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Monday, March 7, 2011

EVs Plug In Free at Oregon's State Offices

If you work for the state of Oregon and you drive an electric vehicle, can you plug in at work? Currently, the answer is "no". If you did, it could even be considered theft.

House Bill 2207 will change this if it passes. It authorizes state agencies to provide electricity for electric motor vehicles. Oregon has taken several steps to encourage plug-in vehicles and this is one important detail.

There has already been one case in the state with a State Park Ranger that only had enough range in his converted EV to commute one way. So he asked if he could charge at work to have enough juice to make it home. The answer was "no", despite an outlet being conveniently near his usual parking spot. His supervisor had no guidance on this issue and wanted to be "safe". You can plug in your phone, computer, or iPod, but not your car. This ranger now drives his gas car to work rather than his electric vehicle.

This bill has a hearing on Wednesday, March 9. HB 2207 was proposed by the Committee on Sustainability and Economic Development. It would authorize state agencies to “provide electric power purchased at state expense for the purpose of recharging privately owned and publicly owned electric motor vehicles at state agency locations.” A state agency is defined as “any state office, whether in the executive, legislative or judicial branch.”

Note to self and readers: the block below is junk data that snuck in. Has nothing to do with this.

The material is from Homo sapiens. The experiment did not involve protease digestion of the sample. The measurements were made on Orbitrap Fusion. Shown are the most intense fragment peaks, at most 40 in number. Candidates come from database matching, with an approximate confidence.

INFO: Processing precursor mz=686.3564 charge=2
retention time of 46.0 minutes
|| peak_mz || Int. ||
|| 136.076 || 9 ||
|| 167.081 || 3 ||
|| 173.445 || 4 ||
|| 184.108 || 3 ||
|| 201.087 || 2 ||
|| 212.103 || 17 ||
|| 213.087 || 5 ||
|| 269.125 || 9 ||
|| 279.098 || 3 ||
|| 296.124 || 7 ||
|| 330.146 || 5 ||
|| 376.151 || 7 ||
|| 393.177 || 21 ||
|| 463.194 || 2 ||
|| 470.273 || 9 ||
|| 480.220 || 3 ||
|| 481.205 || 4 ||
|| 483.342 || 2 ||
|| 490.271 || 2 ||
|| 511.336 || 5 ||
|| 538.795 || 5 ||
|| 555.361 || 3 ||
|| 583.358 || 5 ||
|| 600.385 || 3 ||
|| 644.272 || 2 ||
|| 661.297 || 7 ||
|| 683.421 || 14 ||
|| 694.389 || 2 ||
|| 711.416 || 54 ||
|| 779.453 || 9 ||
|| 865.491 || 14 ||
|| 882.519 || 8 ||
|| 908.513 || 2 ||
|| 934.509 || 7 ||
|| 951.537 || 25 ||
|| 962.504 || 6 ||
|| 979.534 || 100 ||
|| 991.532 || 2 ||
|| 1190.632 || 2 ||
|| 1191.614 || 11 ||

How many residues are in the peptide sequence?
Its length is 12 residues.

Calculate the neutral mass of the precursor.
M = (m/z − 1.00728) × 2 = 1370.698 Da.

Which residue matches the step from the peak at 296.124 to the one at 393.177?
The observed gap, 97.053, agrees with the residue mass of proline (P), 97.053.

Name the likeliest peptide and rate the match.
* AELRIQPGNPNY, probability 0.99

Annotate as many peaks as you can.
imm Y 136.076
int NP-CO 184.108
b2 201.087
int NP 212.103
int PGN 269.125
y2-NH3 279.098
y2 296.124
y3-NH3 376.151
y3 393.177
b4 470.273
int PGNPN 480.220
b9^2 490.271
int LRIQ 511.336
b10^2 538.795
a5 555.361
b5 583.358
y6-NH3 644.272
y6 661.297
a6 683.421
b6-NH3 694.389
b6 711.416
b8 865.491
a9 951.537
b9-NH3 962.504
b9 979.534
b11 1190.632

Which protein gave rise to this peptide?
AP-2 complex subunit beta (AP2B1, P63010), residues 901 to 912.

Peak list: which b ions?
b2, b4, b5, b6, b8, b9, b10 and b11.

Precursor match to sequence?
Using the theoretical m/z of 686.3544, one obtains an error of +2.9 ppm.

If you have jury duty in a state court or you need to visit the DMV to register your new plug-in car, you may be able to juice up your ride on Oregon's dime. Depending on how far you have driven and how long you are plugged in, a dime may be all that it costs.

The bill justifies the expense by saying “It is the policy of the state of Oregon to encourage the use of electric motor vehicles.” So how much will this cost the state and (more importantly) we the taxpayers? There is no provision in the bill to add charging stations. It only makes plugging in not a crime. So the only cost would be for the electricity itself. The state pays less than 10 cents per kilowatt-hour for electricity and it is projected that there will be less than one thousand electric vehicles in the state by the end of 2011. There is no significant cost to this, and there is not likely to be one anytime soon. Even if the goal of 1 million plug-in vehicles nationwide by 2015 is reached, there would be no significant cost to this measure.

The City of Portland has installed a few charging stations and they are giving away the electricity free with parking. However, these downtown parking spots are actually making money for the city. "How?" you ask. These spots are marked as plug-in vehicle only parking and they are a steady source of parking ticket revenue. Now I am not recommending that the state pursue a similar model. Paid parking spots are uncommon in Oregon outside of downtown Portland.

This bill makes sense. No one should be prosecuted for using $0.25 worth of electricity. The state offices can turn off any outlets that become problems, were such trouble to ever arise. If this electricity helps displace gasoline use, it makes the air cleaner for all of us. This is especially important in places like a state park where you want to enjoy nature and get away from the pollution.

Bill Text PFD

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